Every year, some 1,200 people make a mad dash for the summit of Mount Everest during the climbing season that begins in May – taking on the arduous, often congested route to the world’s highest peak that most will not complete and some will not survive.
Working against them: temperatures far below zero, altitude sickness with effects that range from disorientation to death, and the ever-present threat of frostbite. More than 200 corpses of ill-fated climbers line the mountain’s slopes, a constant reminder of those climbers’ fatal missteps.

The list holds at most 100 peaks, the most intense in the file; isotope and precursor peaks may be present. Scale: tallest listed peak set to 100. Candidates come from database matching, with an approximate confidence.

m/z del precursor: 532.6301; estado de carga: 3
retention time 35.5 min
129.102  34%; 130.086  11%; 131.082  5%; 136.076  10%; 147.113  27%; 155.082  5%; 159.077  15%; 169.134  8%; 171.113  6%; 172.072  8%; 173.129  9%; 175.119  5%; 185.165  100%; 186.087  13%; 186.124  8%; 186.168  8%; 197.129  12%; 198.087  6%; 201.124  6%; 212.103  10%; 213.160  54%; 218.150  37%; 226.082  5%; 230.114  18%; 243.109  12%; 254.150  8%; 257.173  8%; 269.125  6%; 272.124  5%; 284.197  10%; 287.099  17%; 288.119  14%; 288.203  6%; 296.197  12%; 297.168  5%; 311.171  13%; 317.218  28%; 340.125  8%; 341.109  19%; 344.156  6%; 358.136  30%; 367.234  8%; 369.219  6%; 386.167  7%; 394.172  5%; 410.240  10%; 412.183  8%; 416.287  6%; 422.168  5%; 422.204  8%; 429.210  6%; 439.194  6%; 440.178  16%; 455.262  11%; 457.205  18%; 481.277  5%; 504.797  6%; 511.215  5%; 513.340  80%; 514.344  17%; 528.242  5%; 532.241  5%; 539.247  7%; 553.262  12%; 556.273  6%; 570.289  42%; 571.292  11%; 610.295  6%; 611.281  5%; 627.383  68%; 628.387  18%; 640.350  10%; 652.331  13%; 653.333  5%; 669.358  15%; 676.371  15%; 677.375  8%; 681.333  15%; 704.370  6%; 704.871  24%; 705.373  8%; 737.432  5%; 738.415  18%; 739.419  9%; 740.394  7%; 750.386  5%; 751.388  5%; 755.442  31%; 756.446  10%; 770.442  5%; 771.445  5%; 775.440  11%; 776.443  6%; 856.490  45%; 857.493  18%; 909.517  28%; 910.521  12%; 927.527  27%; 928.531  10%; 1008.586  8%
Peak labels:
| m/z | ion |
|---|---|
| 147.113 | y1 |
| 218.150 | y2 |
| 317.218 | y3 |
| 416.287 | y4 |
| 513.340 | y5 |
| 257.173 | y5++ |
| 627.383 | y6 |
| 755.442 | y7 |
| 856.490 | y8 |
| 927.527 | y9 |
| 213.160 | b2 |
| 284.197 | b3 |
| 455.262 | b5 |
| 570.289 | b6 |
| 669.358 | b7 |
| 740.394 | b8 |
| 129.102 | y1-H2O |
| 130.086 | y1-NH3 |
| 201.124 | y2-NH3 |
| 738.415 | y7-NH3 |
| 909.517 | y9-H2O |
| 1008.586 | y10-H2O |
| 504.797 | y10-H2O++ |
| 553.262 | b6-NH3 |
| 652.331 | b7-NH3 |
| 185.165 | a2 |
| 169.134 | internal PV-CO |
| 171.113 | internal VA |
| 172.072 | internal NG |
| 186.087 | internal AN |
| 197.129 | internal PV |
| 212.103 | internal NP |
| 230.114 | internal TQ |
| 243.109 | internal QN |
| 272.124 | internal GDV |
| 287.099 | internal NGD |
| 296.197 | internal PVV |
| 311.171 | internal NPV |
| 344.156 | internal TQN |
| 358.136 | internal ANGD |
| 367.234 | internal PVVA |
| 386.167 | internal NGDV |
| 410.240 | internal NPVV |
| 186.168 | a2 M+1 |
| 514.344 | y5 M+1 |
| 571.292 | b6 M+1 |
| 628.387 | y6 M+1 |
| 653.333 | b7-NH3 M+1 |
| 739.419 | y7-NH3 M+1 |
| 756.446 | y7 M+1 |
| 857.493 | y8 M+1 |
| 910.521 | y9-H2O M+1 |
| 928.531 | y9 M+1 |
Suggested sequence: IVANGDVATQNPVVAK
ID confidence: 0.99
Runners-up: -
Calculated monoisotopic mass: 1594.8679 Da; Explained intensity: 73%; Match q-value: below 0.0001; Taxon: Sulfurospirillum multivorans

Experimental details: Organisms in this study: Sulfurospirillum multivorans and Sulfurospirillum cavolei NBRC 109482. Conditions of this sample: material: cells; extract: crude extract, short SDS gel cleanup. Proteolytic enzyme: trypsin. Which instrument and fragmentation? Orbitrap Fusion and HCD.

So it should probably come as no surprise if people traipsing up a mountain with its own death zone don’t give too much thought to one particular question: What should we do with all this poop?
In the roughly two months that it takes to climb Mount Everest, the average alpinist will have produced nearly 60 pounds of excrement. This season, porters who work on Mount Everest carried down 14 tons of human waste from base camp and other locations. It’s…